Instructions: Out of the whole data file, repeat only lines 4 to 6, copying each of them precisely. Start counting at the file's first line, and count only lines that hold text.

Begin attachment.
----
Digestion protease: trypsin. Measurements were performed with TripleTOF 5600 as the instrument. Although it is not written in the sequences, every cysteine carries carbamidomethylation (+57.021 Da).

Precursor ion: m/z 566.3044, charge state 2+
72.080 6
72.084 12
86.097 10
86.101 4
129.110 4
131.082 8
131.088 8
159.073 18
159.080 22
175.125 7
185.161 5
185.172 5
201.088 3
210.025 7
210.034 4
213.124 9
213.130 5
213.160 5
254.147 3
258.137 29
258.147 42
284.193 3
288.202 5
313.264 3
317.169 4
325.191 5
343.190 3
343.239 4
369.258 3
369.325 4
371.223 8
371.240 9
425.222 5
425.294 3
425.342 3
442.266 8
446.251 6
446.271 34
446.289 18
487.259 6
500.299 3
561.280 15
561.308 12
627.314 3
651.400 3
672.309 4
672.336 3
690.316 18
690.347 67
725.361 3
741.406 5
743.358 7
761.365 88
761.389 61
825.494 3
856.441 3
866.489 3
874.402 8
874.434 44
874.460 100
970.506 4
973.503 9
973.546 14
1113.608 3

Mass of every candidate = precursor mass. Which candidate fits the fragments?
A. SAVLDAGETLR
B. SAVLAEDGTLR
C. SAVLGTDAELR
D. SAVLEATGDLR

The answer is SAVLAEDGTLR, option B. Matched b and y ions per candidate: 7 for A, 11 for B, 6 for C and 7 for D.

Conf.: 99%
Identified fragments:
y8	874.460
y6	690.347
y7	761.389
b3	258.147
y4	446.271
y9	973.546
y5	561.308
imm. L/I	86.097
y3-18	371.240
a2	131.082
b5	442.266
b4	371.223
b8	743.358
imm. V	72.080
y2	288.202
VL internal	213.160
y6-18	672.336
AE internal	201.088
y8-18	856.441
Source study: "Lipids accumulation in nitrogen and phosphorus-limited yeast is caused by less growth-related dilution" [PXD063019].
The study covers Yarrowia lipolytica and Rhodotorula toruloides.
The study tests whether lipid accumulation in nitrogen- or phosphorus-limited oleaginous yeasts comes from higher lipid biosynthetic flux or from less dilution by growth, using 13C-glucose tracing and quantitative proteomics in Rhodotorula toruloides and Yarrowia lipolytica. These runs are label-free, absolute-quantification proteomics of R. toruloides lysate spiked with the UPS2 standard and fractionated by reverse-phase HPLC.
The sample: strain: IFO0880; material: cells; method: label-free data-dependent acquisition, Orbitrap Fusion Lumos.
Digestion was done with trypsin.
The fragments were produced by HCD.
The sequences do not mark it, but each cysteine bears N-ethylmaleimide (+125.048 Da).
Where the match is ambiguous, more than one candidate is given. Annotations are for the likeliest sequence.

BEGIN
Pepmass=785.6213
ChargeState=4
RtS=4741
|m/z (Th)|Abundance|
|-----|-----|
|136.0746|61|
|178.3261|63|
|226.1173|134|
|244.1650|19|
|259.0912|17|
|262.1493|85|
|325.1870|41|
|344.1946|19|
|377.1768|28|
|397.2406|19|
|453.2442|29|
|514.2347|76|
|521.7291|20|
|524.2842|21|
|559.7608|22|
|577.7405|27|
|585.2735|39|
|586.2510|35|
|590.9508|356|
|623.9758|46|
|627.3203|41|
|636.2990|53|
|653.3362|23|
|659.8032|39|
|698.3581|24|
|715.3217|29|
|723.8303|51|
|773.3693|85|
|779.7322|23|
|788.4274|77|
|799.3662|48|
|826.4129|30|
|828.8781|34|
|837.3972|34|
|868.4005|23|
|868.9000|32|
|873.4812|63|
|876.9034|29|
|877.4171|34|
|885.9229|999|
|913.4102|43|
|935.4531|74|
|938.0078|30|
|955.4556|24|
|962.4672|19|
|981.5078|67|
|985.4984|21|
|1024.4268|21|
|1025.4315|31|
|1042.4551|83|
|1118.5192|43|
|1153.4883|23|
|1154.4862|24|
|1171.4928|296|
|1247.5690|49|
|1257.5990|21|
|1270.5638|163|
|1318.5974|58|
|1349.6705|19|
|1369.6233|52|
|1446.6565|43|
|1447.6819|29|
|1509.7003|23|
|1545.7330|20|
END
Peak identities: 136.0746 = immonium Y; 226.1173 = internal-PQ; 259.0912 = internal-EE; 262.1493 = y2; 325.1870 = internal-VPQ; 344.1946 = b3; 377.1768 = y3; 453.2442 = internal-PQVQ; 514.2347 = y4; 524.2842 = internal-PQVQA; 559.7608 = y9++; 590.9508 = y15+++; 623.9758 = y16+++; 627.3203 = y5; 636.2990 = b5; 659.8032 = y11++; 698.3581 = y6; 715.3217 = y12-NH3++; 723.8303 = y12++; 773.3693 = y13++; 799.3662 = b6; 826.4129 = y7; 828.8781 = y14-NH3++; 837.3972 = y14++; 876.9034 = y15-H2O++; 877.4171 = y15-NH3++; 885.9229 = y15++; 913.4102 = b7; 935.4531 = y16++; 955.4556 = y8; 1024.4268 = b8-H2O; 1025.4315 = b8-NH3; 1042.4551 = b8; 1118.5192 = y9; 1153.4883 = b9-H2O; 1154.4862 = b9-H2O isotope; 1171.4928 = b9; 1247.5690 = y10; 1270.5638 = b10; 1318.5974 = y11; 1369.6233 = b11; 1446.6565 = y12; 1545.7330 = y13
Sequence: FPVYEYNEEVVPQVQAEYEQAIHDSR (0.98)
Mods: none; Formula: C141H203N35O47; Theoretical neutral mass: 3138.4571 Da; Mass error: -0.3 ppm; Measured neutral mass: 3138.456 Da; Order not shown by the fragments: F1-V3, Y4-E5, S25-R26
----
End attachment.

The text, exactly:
72.084 12
86.097 10
86.101 4